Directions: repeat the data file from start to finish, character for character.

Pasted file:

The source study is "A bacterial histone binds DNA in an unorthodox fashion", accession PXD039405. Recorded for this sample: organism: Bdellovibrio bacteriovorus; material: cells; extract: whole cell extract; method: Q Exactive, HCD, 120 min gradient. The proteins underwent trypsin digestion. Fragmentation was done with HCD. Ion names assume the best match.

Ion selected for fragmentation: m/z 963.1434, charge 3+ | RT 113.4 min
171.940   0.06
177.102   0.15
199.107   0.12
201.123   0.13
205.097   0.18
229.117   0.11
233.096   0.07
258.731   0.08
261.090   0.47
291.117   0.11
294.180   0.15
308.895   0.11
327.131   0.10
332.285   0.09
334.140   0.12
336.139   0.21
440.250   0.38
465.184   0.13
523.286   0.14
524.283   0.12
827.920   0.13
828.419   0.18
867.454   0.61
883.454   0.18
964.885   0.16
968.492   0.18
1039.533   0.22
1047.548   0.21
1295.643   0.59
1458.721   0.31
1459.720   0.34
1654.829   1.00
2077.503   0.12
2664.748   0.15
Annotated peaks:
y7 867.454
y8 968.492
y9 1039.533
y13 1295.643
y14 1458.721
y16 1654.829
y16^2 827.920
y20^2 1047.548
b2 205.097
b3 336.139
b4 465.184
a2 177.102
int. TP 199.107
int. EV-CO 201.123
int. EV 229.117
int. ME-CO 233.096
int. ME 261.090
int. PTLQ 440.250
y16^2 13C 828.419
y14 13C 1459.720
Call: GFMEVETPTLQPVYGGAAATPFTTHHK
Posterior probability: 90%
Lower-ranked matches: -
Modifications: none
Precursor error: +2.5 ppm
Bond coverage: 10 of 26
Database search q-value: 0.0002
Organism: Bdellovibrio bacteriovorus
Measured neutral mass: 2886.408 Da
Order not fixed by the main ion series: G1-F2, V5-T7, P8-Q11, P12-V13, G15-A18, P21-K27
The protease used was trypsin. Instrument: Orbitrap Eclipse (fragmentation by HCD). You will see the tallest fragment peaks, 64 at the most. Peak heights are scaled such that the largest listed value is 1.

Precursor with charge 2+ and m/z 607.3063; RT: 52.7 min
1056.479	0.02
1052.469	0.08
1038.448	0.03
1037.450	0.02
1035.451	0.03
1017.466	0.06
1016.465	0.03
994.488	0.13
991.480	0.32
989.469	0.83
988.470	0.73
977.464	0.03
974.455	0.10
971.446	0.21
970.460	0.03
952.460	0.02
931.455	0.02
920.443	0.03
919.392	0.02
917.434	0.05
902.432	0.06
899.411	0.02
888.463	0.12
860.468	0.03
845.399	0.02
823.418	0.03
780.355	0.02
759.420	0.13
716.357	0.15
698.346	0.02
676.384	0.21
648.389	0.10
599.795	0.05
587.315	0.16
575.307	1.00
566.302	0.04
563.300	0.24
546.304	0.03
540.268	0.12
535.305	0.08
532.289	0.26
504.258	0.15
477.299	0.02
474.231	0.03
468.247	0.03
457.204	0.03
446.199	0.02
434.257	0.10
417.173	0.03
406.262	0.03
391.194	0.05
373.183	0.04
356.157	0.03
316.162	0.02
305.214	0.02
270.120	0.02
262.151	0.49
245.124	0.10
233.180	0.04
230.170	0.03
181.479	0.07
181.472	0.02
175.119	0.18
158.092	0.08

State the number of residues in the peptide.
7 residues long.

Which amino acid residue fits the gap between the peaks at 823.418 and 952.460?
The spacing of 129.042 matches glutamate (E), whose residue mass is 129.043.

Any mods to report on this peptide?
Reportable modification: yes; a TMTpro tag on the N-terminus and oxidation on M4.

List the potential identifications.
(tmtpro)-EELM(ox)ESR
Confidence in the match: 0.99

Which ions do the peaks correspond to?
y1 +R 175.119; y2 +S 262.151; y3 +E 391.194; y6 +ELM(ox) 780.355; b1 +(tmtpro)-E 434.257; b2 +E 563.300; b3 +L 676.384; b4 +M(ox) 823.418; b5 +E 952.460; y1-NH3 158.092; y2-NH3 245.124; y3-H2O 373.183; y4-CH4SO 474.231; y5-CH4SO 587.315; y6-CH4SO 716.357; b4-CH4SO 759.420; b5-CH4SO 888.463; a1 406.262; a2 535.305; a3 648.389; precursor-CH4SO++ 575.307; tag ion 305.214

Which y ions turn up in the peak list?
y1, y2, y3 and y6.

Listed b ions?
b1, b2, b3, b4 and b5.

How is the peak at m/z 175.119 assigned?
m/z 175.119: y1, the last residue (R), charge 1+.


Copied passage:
The source study is "A bacterial histone binds DNA in an unorthodox fashion", accession PXD039405. Recorded for this sample: organism: Bdellovibrio bacteriovorus; material: cells; extract: whole cell extract; method: Q Exactive, HCD, 120 min gradient. The proteins underwent trypsin digestion. Fragmentation was done with HCD. Ion names assume the best match.

Ion selected for fragmentation: m/z 963.1434, charge 3+ | RT 113.4 min
171.940   0.06
177.102   0.15
199.107   0.12
201.123   0.13
205.097   0.18
229.117   0.11
233.096   0.07
258.731   0.08
261.090   0.47
291.117   0.11
294.180   0.15
308.895   0.11
327.131   0.10
332.285   0.09
334.140   0.12
336.139   0.21
440.250   0.38
465.184   0.13
523.286   0.14
524.283   0.12
827.920   0.13
828.419   0.18
867.454   0.61
883.454   0.18
964.885   0.16
968.492   0.18
1039.533   0.22
1047.548   0.21
1295.643   0.59
1458.721   0.31
1459.720   0.34
1654.829   1.00
2077.503   0.12
2664.748   0.15
Annotated peaks:
y7 867.454
y8 968.492
y9 1039.533
y13 1295.643
y14 1458.721
y16 1654.829
y16^2 827.920
y20^2 1047.548
b2 205.097
b3 336.139
b4 465.184
a2 177.102
int. TP 199.107
int. EV-CO 201.123
int. EV 229.117
int. ME-CO 233.096
int. ME 261.090
int. PTLQ 440.250
y16^2 13C 828.419
y14 13C 1459.720
Call: GFMEVETPTLQPVYGGAAATPFTTHHK
Posterior probability: 90%
Lower-ranked matches: -
Modifications: none
Precursor error: +2.5 ppm
Bond coverage: 10 of 26
Database search q-value: 0.0002
Organism: Bdellovibrio bacteriovorus
Measured neutral mass: 2886.408 Da
Order not fixed by the main ion series: G1-F2, V5-T7, P8-Q11, P12-V13, G15-A18, P21-K27
The protease used was trypsin. Instrument: Orbitrap Eclipse (fragmentation by HCD). You will see the tallest fragment peaks, 64 at the most. Peak heights are scaled such that the largest listed value is 1.

Precursor with charge 2+ and m/z 607.3063; RT: 52.7 min
1056.479	0.02
1052.469	0.08
1038.448	0.03
1037.450	0.02
1035.451	0.03
1017.466	0.06
1016.465	0.03
994.488	0.13
991.480	0.32
989.469	0.83
988.470	0.73
977.464	0.03
974.455	0.10
971.446	0.21
970.460	0.03
952.460	0.02
931.455	0.02
920.443	0.03
919.392	0.02
917.434	0.05
902.432	0.06
899.411	0.02
888.463	0.12
860.468	0.03
845.399	0.02
823.418	0.03
780.355	0.02
759.420	0.13
716.357	0.15
698.346	0.02
676.384	0.21
648.389	0.10
599.795	0.05
587.315	0.16
575.307	1.00
566.302	0.04
563.300	0.24
546.304	0.03
540.268	0.12
535.305	0.08
532.289	0.26
504.258	0.15
477.299	0.02
474.231	0.03
468.247	0.03
457.204	0.03
446.199	0.02
434.257	0.10
417.173	0.03
406.262	0.03
391.194	0.05
373.183	0.04
356.157	0.03
316.162	0.02
305.214	0.02
270.120	0.02
262.151	0.49
245.124	0.10
233.180	0.04
230.170	0.03
181.479	0.07
181.472	0.02
175.119	0.18
158.092	0.08

State the number of residues in the peptide.
7 residues long.

Which amino acid residue fits the gap between the peaks at 823.418 and 952.460?
The spacing of 129.042 matches glutamate (E), whose residue mass is 129.043.

Any mods to report on this peptide?
Reportable modification: yes; a TMTpro tag on the N-terminus and oxidation on M4.

List the potential identifications.
(tmtpro)-EELM(ox)ESR
Confidence in the match: 0.99

Which ions do the peaks correspond to?
y1 +R 175.119; y2 +S 262.151; y3 +E 391.194; y6 +ELM(ox) 780.355; b1 +(tmtpro)-E 434.257; b2 +E 563.300; b3 +L 676.384; b4 +M(ox) 823.418; b5 +E 952.460; y1-NH3 158.092; y2-NH3 245.124; y3-H2O 373.183; y4-CH4SO 474.231; y5-CH4SO 587.315; y6-CH4SO 716.357; b4-CH4SO 759.420; b5-CH4SO 888.463; a1 406.262; a2 535.305; a3 648.389; precursor-CH4SO++ 575.307; tag ion 305.214

Which y ions turn up in the peak list?
y1, y2, y3 and y6.

Listed b ions?
b1, b2, b3, b4 and b5.

How is the peak at m/z 175.119 assigned?
m/z 175.119: y1, the last residue (R), charge 1+.